Articles | Volume 13, issue 11
Research article
08 Jun 2016
Research article |  | 08 Jun 2016

The climatic imprint of bimodal distributions in vegetation cover for western Africa

Zun Yin, Stefan C. Dekker, Bart J. J. M. van den Hurk, and Henk A. Dijkstra

Abstract. Observed bimodal distributions of woody cover in western Africa provide evidence that alternative ecosystem states may exist under the same precipitation regimes. In this study, we show that bimodality can also be observed in mean annual shortwave radiation and above-ground biomass, which might closely relate to woody cover due to vegetation–climate interactions. Thus we expect that use of radiation and above-ground biomass enables us to distinguish the two modes of woody cover. However, through conditional histogram analysis, we find that the bimodality of woody cover still can exist under conditions of low mean annual shortwave radiation and low above-ground biomass. It suggests that this specific condition might play a key role in critical transitions between the two modes, while under other conditions no bimodality was found. Based on a land cover map in which anthropogenic land use was removed, six climatic indicators that represent water, energy, climate seasonality and water–radiation coupling are analysed to investigate the coexistence of these indicators with specific land cover types. From this analysis we find that the mean annual precipitation is not sufficient to predict potential land cover change. Indicators of climate seasonality are strongly related to the observed land cover type. However, these indicators cannot predict a stable forest state under the observed climatic conditions, in contrast to observed forest states. A new indicator (the normalized difference of precipitation) successfully expresses the stability of the precipitation regime and can improve the prediction accuracy of forest states. Next we evaluate land cover predictions based on different combinations of climatic indicators. Regions with high potential of land cover transitions are revealed. The results suggest that the tropical forest in the Congo basin may be unstable and shows the possibility of decreasing significantly. An increase in the area covered by savanna and grass is possible, which coincides with the observed regreening of the Sahara.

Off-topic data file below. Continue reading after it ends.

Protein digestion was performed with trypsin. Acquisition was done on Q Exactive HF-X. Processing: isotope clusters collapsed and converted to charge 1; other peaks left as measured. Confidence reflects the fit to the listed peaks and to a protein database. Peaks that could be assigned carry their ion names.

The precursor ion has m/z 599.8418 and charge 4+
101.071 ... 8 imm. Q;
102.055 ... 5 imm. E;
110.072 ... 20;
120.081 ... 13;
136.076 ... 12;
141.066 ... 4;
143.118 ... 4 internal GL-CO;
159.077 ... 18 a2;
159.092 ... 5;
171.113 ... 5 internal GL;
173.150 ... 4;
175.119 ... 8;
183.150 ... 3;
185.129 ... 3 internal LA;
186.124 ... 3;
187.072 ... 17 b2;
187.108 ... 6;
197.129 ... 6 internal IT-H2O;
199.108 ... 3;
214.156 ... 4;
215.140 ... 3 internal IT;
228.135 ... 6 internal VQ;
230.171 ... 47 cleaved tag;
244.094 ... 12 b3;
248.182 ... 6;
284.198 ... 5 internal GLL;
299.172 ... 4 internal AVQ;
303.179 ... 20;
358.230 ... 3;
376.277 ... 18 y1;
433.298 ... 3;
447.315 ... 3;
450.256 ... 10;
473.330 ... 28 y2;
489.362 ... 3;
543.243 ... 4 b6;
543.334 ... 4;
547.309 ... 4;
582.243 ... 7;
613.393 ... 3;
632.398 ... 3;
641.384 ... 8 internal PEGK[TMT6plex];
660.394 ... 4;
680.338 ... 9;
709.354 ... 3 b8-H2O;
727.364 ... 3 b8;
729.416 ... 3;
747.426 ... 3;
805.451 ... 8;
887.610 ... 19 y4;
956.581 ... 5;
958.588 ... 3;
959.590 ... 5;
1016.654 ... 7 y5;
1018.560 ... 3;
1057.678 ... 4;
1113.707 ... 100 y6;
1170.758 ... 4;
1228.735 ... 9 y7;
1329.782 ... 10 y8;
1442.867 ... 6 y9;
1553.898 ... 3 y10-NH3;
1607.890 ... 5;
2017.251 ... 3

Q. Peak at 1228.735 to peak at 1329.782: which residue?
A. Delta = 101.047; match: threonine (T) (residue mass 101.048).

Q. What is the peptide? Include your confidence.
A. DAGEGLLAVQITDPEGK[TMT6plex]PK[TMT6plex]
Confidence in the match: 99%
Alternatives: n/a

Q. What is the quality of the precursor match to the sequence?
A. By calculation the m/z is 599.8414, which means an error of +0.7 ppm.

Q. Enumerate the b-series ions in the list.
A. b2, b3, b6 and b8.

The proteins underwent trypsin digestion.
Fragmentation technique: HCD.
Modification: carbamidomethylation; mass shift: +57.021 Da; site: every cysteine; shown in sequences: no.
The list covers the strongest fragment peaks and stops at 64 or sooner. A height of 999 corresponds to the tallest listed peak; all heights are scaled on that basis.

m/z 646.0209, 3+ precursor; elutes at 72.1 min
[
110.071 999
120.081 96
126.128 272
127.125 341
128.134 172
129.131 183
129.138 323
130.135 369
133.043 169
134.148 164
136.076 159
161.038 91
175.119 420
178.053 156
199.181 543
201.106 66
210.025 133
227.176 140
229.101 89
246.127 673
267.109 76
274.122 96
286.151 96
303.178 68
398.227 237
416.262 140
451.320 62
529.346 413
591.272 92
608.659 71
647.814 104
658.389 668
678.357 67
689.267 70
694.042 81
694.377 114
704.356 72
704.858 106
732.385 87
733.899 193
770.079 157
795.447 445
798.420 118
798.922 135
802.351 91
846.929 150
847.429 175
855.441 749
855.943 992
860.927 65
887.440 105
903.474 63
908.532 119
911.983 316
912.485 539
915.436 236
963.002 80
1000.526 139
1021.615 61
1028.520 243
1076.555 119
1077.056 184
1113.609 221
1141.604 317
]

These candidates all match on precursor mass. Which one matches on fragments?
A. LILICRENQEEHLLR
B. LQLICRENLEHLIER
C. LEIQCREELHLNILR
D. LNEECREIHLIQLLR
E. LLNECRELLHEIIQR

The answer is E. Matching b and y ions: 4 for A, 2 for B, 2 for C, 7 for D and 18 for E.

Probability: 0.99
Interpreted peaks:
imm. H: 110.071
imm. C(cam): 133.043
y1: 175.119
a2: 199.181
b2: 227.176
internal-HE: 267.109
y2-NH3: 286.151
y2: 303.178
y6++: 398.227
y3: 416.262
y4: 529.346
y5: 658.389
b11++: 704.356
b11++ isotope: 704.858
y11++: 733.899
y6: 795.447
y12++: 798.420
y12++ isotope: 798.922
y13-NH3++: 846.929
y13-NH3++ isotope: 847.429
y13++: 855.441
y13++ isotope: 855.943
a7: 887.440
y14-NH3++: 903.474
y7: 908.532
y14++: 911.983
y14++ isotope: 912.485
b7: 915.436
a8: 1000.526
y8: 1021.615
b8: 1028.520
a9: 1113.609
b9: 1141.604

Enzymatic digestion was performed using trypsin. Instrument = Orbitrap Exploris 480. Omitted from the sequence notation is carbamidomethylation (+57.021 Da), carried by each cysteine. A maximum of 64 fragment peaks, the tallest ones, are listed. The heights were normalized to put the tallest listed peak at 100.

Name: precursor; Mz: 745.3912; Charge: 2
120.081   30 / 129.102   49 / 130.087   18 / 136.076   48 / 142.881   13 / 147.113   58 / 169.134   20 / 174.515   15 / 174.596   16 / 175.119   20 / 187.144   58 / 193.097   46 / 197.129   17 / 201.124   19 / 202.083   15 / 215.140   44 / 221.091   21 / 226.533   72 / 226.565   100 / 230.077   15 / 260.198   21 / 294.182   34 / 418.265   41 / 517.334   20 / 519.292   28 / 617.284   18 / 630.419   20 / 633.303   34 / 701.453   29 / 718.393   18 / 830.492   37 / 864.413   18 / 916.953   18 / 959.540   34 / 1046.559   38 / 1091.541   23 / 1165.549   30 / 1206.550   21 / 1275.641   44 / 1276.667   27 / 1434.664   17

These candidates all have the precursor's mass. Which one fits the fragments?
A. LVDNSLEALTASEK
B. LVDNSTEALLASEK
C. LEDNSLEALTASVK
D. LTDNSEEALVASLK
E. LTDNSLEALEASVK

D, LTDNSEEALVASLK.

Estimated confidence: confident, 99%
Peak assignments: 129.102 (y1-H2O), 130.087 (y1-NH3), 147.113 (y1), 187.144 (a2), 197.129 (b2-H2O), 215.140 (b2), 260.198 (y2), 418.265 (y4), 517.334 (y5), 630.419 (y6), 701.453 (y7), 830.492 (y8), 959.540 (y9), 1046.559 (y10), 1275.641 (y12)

Short summary
Bimodality is found in aboveground biomass and mean annual shortwave radiation in West Africa, which is a strong evidence of alternative stable states. The condition with low biomass and low radiation is demonstrated under which ecosystem state can shift between savanna and forest states. Moreover, climatic indicators have different prediction confidences to different land cover types. A new method is proposed to predict potential land cover change with a combination of climatic indicators.
Final-revised paper